Lore: Of Kings and Dragons

Circa 85 BE...

The evil wizard was a man of mystery, and where he came from, no one knew. The ancients claimed he appeared one day out of nowhere--from another world altogether-- and the scribes wrote of similar things.

His name was Oranthuz, though the meaning of his name is alien to Terridia. He wore a long, dark robe, and a hood that concealed most of his face, and his eyes were gray and lifeless. It was common to see him carrying a wooden staff, with alien runes of some sort engraved all over it, though none had the courage to ask him what the carved symbols meant or stood for.

Upon his arrival, with whatever dark forces he brought with him, he slowly began to corrupt the minds of kings, planting a seed for his own secret and evil purpose. For it was he alone who convinced the mightiest of kings to form a unified empire, one that he planned to rule in secret. Fools they were, for they knew not his intentions. They marveled at his powers, his signs and wonders, deeming him a god from afar. Yet some of the kings, the small remnant that didn’t trust him, would not adhere to his deception, for they knew a great evil had entered the world…

One day, circa 85 BE, roughly eight decades before the Great Empire claimed supremacy over Terridia, Oranthuz held a secret meeting with King Eldrin of Loneldrin. The wizard was not pleased with the king’s failure to usurp and take over Barnoria, the eastern kingdom that was once part of Argendoth.

“Your brother Veldros still lives, and his kingdom grows strong,” the wizard had said to him. “Yet, you do nothing about it, except drink wine and fill your belly, while sitting on your throne.”

“I have tried my best, oh great one from afar, but my brother’s knights, they come from all over the world! They lurk in shadows, and seem to show up whenever, and wherever, we strike!”

“And who are these “Knights” you speak of?” the wizard asked, though in truth, he was well aware of the newly formed knighthood that opposed the coming empire.

“A host of foolish men,” Eldrin responded, “men like my father who still believe in The King Above All.”

“Foolish, perhaps,” said the wizard, “but obviously strong enough to resist your armies. The Emperor is not pleased with you, King Eldrin. But perhaps I have a solution.”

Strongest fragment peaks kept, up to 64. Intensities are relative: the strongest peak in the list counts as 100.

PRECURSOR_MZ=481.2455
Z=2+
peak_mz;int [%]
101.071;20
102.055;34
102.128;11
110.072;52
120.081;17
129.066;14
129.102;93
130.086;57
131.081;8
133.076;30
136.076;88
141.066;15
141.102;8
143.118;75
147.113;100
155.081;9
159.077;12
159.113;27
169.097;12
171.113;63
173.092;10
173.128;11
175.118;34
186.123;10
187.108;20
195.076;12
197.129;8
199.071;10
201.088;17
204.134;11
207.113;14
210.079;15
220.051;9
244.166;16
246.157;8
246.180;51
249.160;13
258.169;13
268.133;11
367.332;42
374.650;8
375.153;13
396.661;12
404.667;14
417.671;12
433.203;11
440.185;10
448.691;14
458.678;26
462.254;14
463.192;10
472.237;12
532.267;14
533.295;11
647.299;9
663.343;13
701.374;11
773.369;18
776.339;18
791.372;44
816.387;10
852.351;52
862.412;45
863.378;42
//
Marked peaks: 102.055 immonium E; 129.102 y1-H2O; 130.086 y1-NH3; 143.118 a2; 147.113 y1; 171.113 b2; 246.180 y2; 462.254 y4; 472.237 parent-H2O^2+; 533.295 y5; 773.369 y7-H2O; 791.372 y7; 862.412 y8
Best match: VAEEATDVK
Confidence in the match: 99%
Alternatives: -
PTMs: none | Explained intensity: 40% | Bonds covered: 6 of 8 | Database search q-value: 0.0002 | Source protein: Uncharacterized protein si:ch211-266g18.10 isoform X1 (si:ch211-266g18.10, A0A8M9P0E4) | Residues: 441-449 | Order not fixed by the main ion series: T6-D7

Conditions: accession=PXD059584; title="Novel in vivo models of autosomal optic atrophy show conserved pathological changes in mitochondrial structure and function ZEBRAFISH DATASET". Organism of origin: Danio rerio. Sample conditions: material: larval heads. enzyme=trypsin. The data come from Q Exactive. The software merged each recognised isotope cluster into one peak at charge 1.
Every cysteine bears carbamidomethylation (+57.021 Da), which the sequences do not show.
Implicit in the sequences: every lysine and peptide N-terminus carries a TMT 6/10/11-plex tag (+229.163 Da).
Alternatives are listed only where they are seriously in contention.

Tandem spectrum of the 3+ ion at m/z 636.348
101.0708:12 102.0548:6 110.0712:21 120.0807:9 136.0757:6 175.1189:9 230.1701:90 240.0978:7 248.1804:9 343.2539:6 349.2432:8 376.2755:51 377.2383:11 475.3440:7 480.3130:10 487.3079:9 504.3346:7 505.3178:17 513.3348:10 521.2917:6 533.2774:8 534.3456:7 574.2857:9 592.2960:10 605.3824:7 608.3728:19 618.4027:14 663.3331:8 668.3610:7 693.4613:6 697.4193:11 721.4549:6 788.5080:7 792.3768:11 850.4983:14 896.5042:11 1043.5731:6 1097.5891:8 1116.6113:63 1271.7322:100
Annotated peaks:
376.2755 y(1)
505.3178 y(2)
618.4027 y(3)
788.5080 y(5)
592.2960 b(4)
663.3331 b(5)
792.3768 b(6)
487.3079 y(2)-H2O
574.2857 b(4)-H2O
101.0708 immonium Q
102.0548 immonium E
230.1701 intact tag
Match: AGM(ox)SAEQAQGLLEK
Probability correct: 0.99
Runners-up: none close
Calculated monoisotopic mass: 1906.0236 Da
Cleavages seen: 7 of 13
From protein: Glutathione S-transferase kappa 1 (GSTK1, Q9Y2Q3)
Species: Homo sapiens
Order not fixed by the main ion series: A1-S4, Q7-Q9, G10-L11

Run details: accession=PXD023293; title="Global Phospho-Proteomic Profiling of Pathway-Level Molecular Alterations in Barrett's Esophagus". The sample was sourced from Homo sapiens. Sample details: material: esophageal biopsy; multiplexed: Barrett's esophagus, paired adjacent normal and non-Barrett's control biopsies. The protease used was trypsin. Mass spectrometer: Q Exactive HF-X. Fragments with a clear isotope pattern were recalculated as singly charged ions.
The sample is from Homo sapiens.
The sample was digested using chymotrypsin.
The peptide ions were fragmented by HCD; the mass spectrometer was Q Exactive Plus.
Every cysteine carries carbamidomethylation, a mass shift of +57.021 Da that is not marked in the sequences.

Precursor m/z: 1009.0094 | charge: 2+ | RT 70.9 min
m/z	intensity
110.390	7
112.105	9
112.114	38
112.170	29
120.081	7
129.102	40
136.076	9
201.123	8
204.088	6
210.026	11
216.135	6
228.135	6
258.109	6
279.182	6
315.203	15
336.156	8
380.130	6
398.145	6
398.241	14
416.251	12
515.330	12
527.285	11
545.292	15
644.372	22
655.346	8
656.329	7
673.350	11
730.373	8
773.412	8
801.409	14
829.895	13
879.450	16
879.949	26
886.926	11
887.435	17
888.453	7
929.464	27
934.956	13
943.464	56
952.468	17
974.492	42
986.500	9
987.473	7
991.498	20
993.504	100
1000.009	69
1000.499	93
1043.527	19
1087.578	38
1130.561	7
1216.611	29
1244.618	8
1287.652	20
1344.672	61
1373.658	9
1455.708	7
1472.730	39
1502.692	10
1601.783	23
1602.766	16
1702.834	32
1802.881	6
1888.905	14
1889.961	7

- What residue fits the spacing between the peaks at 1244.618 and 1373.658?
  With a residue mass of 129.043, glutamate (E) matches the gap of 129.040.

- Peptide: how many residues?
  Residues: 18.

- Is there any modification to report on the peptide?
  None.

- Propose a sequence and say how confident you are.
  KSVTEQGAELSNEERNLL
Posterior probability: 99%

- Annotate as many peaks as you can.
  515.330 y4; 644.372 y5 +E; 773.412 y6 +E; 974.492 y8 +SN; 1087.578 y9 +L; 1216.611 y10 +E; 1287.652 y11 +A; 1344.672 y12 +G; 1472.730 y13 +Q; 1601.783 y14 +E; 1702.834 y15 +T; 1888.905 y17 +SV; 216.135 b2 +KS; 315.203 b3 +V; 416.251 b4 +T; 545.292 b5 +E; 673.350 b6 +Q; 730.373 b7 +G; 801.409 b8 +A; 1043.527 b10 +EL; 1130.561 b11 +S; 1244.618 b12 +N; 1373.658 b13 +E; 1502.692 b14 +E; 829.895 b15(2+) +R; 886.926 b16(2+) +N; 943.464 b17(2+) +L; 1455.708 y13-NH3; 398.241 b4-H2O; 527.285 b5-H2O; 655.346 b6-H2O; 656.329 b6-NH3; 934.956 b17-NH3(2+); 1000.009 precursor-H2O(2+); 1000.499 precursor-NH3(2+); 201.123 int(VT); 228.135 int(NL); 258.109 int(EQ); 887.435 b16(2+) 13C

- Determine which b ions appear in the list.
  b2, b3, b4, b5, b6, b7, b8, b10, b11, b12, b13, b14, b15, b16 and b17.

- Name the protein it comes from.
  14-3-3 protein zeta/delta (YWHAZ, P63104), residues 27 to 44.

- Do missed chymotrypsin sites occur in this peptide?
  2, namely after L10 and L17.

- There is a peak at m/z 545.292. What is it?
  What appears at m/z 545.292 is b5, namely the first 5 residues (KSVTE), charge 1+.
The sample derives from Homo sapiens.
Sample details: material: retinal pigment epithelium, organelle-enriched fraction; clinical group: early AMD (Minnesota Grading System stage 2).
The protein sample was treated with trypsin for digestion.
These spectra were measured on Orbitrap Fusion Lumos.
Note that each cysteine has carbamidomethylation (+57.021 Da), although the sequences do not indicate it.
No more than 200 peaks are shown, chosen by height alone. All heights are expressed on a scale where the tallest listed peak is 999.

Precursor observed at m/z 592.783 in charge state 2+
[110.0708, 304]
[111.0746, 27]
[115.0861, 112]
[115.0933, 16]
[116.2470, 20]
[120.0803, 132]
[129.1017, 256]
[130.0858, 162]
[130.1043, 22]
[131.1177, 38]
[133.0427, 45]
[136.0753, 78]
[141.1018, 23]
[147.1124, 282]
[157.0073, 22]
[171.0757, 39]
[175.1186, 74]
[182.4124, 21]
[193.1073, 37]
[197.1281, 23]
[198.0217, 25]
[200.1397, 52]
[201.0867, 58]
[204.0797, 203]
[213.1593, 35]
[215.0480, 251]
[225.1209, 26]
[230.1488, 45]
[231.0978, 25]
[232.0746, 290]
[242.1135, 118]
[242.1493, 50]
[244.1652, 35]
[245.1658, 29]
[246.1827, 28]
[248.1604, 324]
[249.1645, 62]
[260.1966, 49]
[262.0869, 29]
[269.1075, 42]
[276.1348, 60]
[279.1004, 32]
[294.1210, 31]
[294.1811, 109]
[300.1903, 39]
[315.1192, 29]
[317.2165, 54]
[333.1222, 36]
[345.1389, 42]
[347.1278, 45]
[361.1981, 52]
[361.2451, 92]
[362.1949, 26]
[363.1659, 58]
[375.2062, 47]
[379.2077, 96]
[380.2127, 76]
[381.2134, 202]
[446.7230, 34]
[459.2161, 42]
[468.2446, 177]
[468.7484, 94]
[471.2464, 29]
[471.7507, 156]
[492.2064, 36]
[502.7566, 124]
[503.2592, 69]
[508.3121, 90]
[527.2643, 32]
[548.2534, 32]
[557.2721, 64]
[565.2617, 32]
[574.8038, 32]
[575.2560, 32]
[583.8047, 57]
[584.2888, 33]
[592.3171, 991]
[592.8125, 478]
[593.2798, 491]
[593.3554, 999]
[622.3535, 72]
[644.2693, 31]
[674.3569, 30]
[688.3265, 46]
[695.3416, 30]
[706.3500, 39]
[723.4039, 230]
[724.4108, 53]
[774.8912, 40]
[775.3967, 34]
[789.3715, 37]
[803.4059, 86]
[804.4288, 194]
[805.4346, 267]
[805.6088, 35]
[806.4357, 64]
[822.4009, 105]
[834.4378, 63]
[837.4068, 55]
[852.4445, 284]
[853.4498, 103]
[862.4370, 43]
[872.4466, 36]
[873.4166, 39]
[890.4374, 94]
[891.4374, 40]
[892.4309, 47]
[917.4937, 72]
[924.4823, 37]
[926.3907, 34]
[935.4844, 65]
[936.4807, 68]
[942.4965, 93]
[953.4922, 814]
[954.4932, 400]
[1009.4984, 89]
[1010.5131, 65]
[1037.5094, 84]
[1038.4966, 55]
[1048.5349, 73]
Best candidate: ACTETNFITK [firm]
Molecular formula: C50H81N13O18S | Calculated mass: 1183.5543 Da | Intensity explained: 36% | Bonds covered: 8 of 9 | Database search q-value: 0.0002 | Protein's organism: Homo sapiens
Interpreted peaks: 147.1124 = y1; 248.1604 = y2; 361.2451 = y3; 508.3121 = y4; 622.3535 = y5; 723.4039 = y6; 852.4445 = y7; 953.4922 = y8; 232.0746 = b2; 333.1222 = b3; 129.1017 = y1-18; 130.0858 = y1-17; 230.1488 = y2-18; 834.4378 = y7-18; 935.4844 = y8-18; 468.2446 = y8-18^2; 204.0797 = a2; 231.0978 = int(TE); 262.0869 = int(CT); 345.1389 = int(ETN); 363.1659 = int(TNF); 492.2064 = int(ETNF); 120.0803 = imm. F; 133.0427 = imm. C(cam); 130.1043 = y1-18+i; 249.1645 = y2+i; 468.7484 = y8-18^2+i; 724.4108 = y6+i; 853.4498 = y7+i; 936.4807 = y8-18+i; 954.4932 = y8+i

“Please, share this solution with me,” Eldrin had pleaded. “What can I do to defeat my brother, and reclaim his petty kingdom for myself?”

“Call upon the dragon!” the wizard had shouted. “Bring that beast back home, for it will instill fear in the hearts of all who oppose the coming empire. Command him to tear down that statue of your father that sits upon the high mountains, for it is a mockery to all of us.”

“You speak of Brodha?”

“Who else would I be speaking of?” said Oranthuz. “That dragon was a friend of your father’s, and a powerful ally indeed!”

“Brodha would never disrespect my father like that! You speak madness, wizard. And besides, the dragon won’t heed my call, nor do I know where he dwells. He departed from here nearly five years ago, when I claimed this as my own kingdom. But I suppose a man with powers beyond reason, a man such as yourself, could easily convince the dragon to join us.”

The wizard was silent for a moment, narrowing his eyes as though concealing a dark secret. For it is also written in some of the ancient books, that Oranthuz indeed located the ancient beast, and through many trials, failed in his attempt to coax him. None of his dark magic, nor any of the dark spirits that guarded him, had any effect on the dragon, and his attempts to corrupt Brodha brought on swift destruction. It was only by luck or fate, that the wizard managed to escape Brodha’s wrath in the deep cavern of Mount Balthor.

“No,” Oranthuz responded, “he will listen to you, for you are the son of King Arnostus. Go now, and gather your bravest men. You shall leave tonight for Mount Balthor.”

“Mount Balthor?”

“Yes,” said the wizard. “The dwelling place of Brodha.”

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